By Daniel Hubbard | October 30, 2011
Purely by coincidence I happen to be researching a family connected to the Salem Witch Trials. Honestly it has nothing to do with the approach of Halloween. I’ll confess that I’m writing about them now rather than later because of Halloween but that is another matter.
I’m not going to write about the gory details of the trials, torture, and executions. If a witch story is what you want, try my post from last Halloween. What I was struck by in this story was the size of the changes from one generation to another. We often think that long ago, little changed from generation to generation. In some cases that can be true but it isn’t always so. Sometimes things happened in a grandson’s life that a grandfather would never have believed and perhaps could never have believed. By focusing us on the people of the past and their relationships, genealogy gives us a perspective from which to notice things we would not have seen otherwise.
The people that I’ve been working on lead back to the Putnam family. That is a family well enough known that they are sure to attract false claims through the gravitational attraction of fame. In the case of the man who was my starting point, there was more than one claim. Any one of the claims might be true. It is impossible for more than one to be true and one should wonder if there is any truth to any of them. Research did lead me back to the Putnam family but not in any of the ways alleged. Nevertheless, it has given me a reason to look into what is known of this fascinating family and write a little bit about them.
Thomas Putnam was born in England in 1614. Thomas, his parents and his siblings migrated to New England in the 1630s, like so many other Puritans. A generation later many of his children and older grandchildren played roles in that great witch hunt of the year 1692. Some defended the accused, most made accusations or even supposedly battled witches. Another was allegedly killed by witchcraft. One, twelve-year-old granddaughter Ann, was one of the children who claimed to be tormented by witches and who left countless depositions. Fourteen years later, she confessed her guilt in the affair. Times were changing.
What really struck me though was what Ann’s younger cousin Israel did later in life. The contrast was and is something that makes me stop and think. His parent’s generation had hunted witches. His grandparent’s generation had left behind an England they still loved and hoped, somehow, to reform. Israel Putnam left behind his plow in his field on April 20, 1775. He arrived outside Boston the following day. Soon he was the second highest ranking officer in the Army of Observation that surrounded Boston after the Battle of Lexington and Concord. There he eventually was responsible for the fortifications on Breed’s Hill and some say was the man who initiated the famous order “Don’t fire until you see the white’s of their eyes.”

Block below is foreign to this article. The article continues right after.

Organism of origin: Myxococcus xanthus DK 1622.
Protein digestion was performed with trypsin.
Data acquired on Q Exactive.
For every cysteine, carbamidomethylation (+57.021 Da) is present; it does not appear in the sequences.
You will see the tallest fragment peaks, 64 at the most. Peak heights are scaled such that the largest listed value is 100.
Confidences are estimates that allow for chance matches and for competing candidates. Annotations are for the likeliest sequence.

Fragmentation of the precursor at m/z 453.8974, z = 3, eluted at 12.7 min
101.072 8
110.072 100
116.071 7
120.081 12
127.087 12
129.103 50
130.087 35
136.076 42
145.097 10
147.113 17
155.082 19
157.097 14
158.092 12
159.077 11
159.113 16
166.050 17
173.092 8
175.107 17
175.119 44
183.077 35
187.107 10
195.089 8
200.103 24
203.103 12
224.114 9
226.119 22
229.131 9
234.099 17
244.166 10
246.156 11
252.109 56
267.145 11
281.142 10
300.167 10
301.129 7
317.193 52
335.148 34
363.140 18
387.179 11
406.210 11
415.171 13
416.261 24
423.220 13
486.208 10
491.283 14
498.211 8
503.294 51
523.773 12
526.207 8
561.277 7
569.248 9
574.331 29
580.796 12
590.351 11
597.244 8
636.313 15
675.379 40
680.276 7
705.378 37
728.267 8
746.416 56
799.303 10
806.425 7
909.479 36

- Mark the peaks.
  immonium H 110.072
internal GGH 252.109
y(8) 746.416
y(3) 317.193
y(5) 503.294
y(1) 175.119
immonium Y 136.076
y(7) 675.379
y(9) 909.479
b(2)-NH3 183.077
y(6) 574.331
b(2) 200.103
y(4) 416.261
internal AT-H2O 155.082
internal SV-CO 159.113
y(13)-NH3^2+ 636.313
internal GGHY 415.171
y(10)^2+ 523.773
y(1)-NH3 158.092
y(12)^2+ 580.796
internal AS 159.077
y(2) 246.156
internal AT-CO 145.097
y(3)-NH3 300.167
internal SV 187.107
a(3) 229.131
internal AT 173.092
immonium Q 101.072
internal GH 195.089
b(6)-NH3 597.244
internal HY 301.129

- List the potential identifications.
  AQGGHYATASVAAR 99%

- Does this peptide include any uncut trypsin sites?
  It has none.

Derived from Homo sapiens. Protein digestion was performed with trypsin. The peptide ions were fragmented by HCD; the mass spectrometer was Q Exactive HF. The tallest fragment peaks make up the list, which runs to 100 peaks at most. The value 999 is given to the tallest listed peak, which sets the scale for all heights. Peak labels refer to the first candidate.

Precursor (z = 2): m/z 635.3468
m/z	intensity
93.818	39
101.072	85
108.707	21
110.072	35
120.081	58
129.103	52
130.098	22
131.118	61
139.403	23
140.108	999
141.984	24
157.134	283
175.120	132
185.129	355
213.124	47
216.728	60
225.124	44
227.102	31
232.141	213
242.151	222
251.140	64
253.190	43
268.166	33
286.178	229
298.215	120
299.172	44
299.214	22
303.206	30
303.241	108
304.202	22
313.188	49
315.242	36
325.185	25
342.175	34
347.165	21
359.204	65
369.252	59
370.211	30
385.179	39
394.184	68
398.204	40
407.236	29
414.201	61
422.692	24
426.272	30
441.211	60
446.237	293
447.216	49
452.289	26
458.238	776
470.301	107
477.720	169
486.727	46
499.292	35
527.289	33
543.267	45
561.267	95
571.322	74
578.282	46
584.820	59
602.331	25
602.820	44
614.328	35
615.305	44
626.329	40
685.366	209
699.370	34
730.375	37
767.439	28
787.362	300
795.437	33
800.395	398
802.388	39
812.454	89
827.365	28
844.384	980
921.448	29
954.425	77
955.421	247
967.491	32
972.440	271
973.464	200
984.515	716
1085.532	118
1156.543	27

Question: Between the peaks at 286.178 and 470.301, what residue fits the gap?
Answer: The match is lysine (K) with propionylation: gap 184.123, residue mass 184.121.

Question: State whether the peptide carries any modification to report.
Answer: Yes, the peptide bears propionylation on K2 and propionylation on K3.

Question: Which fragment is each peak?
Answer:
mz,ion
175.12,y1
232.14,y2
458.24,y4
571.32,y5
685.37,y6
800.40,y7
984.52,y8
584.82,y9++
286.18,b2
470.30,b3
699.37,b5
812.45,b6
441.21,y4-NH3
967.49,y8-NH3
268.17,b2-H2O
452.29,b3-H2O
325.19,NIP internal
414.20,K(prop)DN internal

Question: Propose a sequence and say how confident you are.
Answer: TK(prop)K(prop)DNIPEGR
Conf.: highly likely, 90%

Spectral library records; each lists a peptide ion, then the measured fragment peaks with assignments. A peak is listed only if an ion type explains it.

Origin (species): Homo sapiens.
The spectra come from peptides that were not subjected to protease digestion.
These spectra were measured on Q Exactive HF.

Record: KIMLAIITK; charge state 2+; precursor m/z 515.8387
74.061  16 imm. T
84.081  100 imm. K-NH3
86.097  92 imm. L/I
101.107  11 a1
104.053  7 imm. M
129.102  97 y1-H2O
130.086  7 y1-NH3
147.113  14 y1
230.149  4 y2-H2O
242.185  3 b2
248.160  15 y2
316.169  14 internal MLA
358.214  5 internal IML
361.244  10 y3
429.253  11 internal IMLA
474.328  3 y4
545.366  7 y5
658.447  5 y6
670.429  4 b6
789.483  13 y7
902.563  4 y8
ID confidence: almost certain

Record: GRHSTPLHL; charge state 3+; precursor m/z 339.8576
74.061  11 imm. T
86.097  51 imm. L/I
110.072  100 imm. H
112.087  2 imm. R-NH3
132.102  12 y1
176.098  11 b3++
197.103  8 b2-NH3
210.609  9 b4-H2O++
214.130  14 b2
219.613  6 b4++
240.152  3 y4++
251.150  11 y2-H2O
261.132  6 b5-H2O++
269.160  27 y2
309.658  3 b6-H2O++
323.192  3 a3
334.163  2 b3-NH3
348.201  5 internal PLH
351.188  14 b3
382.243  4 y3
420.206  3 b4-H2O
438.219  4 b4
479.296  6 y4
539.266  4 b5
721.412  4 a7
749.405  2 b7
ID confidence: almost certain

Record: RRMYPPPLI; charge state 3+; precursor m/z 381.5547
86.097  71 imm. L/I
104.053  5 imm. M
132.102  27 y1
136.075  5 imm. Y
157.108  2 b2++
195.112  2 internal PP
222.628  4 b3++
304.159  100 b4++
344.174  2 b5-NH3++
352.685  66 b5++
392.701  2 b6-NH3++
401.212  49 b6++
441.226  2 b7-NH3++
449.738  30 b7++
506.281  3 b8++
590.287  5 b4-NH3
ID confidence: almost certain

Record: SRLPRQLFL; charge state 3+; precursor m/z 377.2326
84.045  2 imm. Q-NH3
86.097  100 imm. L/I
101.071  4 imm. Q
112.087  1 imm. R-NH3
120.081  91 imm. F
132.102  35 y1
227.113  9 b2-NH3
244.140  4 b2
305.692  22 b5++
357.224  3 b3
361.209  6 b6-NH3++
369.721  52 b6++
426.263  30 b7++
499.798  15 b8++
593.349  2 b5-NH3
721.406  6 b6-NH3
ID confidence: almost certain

The Times They Were A-Changing
How quickly things can change, even in the past when, supposedly, nothing ever changed. The grandson of a man born and raised in England did not just take the field against his grandfather’s native land. He commanded the force that inflicted the highest casualties of the American Revolution. The son of a generation that hunted witches was an early leader of a revolution that was based, in part, on the philosophy of the Enlightenment. One generation from “Confess that you are a witch!” to “We hold these truths to be self-evident…”
“The Confession of Anne Putnam, when she was received to Communion, [25Aug]1706.
“I desire to be humbled before God for that sad and humbling providence that befell my father’s family in the year about ’92; that I, then being in my childhood, should, by such a providence of God, be made an instrument for the accusing of several persons of a grievous crime, whereby their lives were taken away from them, whom now I have just grounds and good reason to believe they were innocent persons; and that it was a great delusion of Satan that deceived me in that sad time, whereby I justly fear I have been instrumental, with others, though ignorantly and unwittingly, to bring upon myself and this land the guilt of innocent blood; though what was said or done by me against any person I can truly and uprightly say, before God and man, I did it not out of any anger, malice, or ill-will to any person, for I had no such thing against one of them; but what I did was ignorantly, being deluded by Satan. And particularly, as I was a chief instrument of accusing of Goodwife Nurse and her two sisters, I desire to lie in the dust, and to be humbled for it, in that I was a cause, with others, of so sad a calamity to them and their families; for which cause I desire to lie in the dust, and earnestly beg forgiveness of God, and from all those unto whom I have given just cause of sorrow and offence, whose relations were taken away or accused.”